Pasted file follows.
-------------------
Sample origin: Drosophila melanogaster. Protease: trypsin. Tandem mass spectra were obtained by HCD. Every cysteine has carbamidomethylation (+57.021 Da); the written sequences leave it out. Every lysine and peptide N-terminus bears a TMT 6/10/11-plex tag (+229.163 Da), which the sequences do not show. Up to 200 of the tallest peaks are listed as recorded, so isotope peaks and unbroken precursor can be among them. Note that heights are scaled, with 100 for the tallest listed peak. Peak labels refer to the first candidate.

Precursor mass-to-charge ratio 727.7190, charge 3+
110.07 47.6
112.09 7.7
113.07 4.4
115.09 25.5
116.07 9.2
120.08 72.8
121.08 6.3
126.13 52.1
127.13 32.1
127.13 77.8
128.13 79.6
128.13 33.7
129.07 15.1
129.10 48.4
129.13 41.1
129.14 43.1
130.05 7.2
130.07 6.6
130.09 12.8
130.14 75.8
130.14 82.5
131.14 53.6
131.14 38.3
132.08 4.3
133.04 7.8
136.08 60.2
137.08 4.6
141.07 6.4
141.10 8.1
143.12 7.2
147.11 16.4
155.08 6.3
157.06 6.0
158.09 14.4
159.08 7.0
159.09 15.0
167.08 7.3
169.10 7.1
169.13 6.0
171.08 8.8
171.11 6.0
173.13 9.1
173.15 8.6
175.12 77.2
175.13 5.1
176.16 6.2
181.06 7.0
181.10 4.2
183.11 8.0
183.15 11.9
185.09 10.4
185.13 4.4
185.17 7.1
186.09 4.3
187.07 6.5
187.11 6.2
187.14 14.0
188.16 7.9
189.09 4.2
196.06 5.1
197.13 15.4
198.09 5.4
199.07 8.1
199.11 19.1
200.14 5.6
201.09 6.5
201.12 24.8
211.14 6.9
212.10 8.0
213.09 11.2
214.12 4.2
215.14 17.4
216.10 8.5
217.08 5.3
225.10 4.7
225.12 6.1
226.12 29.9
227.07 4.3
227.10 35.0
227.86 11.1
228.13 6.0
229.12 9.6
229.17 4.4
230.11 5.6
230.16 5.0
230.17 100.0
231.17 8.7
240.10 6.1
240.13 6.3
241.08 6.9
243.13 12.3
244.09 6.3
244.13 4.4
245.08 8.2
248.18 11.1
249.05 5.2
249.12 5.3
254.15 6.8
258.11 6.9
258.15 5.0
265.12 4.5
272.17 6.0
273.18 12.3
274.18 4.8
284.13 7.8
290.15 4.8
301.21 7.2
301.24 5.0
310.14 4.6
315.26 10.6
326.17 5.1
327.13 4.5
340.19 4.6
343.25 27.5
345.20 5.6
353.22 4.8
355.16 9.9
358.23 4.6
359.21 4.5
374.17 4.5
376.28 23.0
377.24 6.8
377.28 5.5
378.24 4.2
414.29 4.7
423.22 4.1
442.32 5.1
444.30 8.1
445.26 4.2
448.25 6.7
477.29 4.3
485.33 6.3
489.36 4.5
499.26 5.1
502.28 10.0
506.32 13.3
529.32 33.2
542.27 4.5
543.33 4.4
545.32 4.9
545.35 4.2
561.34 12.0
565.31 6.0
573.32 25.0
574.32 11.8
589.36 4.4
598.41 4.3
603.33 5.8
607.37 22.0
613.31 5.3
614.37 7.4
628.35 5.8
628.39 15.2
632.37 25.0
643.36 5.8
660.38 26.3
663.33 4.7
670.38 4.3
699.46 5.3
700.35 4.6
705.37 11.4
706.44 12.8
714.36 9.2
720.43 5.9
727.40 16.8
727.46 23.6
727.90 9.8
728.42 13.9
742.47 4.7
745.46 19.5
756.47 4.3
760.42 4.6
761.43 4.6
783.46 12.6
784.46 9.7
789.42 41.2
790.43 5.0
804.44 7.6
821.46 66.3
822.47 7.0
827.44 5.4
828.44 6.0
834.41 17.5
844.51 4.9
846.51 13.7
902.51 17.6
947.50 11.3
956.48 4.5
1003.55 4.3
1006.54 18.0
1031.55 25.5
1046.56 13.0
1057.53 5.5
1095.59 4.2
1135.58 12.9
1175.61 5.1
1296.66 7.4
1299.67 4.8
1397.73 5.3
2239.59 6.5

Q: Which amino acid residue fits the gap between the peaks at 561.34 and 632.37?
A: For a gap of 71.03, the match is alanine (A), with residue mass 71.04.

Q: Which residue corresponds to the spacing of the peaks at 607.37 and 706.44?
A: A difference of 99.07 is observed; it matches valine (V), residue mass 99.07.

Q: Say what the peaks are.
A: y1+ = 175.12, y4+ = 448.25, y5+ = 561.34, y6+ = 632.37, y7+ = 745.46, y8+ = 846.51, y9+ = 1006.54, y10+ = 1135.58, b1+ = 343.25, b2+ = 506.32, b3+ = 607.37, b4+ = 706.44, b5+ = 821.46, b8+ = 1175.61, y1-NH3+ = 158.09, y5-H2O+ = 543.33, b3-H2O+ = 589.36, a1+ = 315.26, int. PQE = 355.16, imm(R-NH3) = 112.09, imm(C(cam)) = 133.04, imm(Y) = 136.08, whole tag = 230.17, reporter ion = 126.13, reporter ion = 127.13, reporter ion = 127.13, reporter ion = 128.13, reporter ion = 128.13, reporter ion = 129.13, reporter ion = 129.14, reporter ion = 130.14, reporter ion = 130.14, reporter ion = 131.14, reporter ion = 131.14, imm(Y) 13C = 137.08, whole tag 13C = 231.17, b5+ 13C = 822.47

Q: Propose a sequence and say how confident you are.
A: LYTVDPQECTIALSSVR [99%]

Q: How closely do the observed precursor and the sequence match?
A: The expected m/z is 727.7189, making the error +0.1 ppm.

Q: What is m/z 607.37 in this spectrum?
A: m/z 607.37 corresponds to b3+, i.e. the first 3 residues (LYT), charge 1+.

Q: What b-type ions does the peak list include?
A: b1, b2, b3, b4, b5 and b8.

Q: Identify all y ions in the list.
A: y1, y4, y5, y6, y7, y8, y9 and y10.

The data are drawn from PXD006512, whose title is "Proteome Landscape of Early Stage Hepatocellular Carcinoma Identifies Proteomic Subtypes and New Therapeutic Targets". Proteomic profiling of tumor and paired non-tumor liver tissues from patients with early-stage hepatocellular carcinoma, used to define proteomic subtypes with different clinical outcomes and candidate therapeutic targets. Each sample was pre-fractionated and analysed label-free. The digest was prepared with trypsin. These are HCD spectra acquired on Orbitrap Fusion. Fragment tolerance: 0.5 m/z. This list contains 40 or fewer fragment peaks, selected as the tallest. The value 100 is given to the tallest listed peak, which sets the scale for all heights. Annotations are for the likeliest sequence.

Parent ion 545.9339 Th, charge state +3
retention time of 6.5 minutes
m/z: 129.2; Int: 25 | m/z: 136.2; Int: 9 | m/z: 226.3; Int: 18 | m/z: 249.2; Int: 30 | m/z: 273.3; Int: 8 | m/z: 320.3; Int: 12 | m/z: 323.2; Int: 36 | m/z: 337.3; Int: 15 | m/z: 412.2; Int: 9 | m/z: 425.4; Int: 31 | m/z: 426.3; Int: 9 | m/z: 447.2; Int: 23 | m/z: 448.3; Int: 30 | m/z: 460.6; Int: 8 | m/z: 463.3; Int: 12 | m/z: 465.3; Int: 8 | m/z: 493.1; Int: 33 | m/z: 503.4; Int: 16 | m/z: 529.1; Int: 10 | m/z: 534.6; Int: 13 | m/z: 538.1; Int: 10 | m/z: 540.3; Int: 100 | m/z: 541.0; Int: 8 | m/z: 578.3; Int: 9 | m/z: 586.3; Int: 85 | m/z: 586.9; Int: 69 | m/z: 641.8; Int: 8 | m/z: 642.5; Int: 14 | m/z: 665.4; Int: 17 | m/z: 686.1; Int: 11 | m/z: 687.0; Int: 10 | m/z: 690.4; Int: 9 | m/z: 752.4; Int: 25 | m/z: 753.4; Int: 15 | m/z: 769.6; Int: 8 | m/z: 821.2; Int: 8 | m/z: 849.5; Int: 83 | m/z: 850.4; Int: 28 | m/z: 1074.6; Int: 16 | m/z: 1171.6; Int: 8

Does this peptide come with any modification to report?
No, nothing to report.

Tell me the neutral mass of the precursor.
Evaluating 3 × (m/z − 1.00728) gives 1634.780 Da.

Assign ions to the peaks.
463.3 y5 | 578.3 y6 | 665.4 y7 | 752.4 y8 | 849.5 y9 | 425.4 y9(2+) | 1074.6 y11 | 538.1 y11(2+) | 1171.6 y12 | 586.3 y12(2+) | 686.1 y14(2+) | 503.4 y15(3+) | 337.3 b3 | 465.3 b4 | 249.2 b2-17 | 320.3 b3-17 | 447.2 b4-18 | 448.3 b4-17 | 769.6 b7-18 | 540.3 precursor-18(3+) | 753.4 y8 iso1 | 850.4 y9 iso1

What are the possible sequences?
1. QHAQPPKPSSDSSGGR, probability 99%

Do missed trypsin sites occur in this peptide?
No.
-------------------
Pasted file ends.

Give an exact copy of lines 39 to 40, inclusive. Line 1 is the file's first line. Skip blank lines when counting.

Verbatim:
167.08 7.3
169.10 7.1